As investment rises, a huge amount of money is dumped on the commodity market driving up the prices of commodities, which are and must be measured in terms of money. This duel function of money—as a means of accumulation and as the use value in which prices must be measured—means that the rate of profit of producing money material will decline as the process of expanded capitalist reproduction accelerates, first relatively and then absolutely. The longer the period of accelerated capitalist reproduction lasts, the more the growth in the total quantity of money material will decline relative to the growth of all other commodities.
In other words, overproduction occurs. Overproduction means that the reserve fund of idle money has been absorbed into circulation and credit money starts to grow more rapidly than the “monetary base.” (5) In plain language, the banking system creates more and more imaginary deposits on a relatively shrinking quantity of reserves.
Sooner or later a crisis—or series of crises—of overproduction break out and the economy returns to stagnation and the liquidity trap. The liquidity trap means that the capitalist reserve fund is being rebuilt, and eventually the pace of capitalist expanded reproduction can for a time accelerate once more. It is only in this way that the capitalists in the long run produce money material in the correct proportions to keep the process of expanded capitalist production going.
However, the very nature of the value of commodities and its independent value form make it impossible for this process to proceed smoothly. Periodic liquidity traps are therefore not a technical problem that can be avoided, as Keynes believed, but are absolutely necessary if capitalist expanded reproduction is to continue. The more that capitalism develops the more stubborn and prolonged the successive liquidity traps—secular stagnation—become. And the greater and longer the periods of secular stagnation, the more the power of monopoly devours “free competition.”
Three periods of exceptionally vigorous expanded capitalist reproduction
Since the industrial revolution, we have seen three periods of exceptionally vigorous expanded capitalist reproduction that stand out from the long-term cyclical trend.
The first occurred between 1849 and 1873. Its cause can be traced back to a vast increase in the production of money material, not due to any cyclical mechanism but to the discovery of gold in California in 1848 and then in Australia in 1851. Marx called this period of capitalism the “second 16th century,” which put an end to young Marx and Engels’ hopes for an early socialist revolution developing out of the 1848 revolutions.
The second period of exceptionally vigorous capitalist expanded reproduction occurred between 1896 and 1913. It can also be traced to a rise in the production of money material. Again, geographical discoveries played a significant role. These discoveries occurred in South Africa, Alaska and the Yukon.
In addition, a major technical revolution in gold production, the cyanide process, enabled gold to be extracted from ores that were previously too poor to mine. This led to both a major expansion of gold production and the lowering of the value of gold bullion relative to most other commodities. Not surprisingly, the years after 1896 saw both accelerated economic growth, a rapid growth in the demand for labor power, and a rising cost of living, which encouraged workers to band together in trade unions.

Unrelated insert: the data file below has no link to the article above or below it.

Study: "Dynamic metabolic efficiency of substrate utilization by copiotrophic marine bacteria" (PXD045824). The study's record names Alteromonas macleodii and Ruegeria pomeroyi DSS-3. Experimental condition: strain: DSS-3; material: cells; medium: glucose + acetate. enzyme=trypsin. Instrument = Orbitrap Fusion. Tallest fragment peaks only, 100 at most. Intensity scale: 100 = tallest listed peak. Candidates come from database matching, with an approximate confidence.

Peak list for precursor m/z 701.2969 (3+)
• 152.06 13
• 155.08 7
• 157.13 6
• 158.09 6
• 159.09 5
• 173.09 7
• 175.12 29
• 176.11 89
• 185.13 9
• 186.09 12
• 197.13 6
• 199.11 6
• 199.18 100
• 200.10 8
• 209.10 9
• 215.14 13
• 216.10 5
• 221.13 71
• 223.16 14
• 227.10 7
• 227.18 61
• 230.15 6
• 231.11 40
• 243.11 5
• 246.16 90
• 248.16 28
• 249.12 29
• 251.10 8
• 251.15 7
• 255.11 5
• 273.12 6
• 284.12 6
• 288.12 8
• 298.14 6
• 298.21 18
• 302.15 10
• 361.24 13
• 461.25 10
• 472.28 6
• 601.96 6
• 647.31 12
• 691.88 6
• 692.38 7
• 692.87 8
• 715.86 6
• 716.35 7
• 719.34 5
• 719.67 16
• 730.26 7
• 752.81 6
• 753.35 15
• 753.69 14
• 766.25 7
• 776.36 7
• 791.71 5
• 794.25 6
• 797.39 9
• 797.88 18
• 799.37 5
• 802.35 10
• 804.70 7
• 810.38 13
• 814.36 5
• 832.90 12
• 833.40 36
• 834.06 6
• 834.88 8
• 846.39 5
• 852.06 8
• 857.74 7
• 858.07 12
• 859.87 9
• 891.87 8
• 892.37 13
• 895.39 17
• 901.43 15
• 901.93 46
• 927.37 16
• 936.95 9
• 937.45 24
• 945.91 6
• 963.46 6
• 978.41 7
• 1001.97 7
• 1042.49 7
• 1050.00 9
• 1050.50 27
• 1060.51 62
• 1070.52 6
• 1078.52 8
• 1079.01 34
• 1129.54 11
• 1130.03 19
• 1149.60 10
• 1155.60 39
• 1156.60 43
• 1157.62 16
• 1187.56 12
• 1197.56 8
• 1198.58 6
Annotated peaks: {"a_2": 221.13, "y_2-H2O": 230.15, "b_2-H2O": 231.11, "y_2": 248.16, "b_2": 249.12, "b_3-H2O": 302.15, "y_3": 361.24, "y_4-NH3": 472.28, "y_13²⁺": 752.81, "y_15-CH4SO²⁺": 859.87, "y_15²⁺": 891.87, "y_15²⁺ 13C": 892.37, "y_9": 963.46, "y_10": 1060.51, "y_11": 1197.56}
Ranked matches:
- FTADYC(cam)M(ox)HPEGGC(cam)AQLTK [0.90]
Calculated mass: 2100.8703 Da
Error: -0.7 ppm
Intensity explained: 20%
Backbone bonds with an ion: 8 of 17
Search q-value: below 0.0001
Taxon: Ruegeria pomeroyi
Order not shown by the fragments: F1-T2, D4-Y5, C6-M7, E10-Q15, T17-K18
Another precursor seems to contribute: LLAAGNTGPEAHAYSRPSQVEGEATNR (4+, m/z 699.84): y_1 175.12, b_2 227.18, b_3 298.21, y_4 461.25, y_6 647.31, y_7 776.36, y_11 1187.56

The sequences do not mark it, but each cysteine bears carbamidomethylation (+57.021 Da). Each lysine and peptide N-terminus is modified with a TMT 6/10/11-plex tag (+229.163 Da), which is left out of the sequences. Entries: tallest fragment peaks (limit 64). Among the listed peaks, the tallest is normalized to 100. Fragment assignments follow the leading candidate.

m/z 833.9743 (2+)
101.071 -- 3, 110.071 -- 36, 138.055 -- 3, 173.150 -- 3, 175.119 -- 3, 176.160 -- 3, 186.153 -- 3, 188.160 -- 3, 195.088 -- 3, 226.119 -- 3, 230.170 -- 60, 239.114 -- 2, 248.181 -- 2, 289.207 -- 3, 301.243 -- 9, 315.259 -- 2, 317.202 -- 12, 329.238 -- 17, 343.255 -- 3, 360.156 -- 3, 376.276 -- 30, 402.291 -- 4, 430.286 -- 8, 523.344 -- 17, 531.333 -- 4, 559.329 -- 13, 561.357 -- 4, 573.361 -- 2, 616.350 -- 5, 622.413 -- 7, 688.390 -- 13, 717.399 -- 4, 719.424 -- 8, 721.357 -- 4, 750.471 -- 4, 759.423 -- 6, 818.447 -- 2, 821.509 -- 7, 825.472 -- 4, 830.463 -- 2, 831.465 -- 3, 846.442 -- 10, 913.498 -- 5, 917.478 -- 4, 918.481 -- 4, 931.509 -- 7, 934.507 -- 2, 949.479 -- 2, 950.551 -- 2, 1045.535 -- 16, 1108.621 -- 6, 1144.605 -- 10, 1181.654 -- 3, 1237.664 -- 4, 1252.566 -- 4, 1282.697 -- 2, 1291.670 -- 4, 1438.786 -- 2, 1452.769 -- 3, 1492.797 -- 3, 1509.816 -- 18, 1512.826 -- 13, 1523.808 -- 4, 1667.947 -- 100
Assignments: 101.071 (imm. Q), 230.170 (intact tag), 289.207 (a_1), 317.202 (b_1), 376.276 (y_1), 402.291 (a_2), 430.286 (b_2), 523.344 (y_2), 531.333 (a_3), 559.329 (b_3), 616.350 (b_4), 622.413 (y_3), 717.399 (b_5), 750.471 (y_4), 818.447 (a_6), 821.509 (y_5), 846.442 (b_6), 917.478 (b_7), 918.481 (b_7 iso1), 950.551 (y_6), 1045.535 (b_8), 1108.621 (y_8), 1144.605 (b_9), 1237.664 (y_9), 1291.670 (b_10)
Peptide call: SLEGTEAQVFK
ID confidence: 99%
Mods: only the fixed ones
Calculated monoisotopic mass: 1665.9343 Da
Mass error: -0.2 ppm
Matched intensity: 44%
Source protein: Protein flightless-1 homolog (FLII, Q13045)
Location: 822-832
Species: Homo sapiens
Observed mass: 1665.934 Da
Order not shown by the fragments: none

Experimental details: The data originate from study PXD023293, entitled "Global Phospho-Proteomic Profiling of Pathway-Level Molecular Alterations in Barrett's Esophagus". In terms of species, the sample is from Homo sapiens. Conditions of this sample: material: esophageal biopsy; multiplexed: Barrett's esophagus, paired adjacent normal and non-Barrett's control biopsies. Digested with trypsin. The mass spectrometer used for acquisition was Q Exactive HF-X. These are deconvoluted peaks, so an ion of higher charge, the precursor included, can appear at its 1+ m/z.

The last major acceleration of capitalist expanded reproduction had a very different origin. It had nothing to do with major new gold discoveries or technological revolutions in gold production. Instead, it was rooted in the unprecedented breakdown of expanded capitalist reproduction that preceded it. The “Great War” that began in 1914 interrupted capitalist expanded reproduction. More importantly, the rise in market prices of commodities far above the prices of production—an expression of severe disruption caused by the war—led to a “great depression” of gold production that then led to the super-crisis and Great Depression in the production of commodities and in the demand for labor power.
The Depression, in its turn, played no small role in the outbreak of World War II, which extended the suspension of expanded reproduction for another five years. The result was that for 15 years, between 1929 and 1945, capitalist expanded reproduction ceased. But the production of money material did not cease. On the contrary, it was stimulated by the super-crisis and Depression. The rise in gold production was only partially reversed by World War II and the rise of prices in terms of gold that World War II caused.
Not only the production of gold but the purchasing power of gold was greatly increased as well due to the lower prices that prevailed during the Depression. The resulting unprecedented liquidity trap meant that a huge hoard of idle money began burning holes in the collective pockets of the capitalists—especially the U.S. capitalist class. This led to an explosion of expanded capitalist reproduction that was to dominate the decades of the 1950s and 1960s.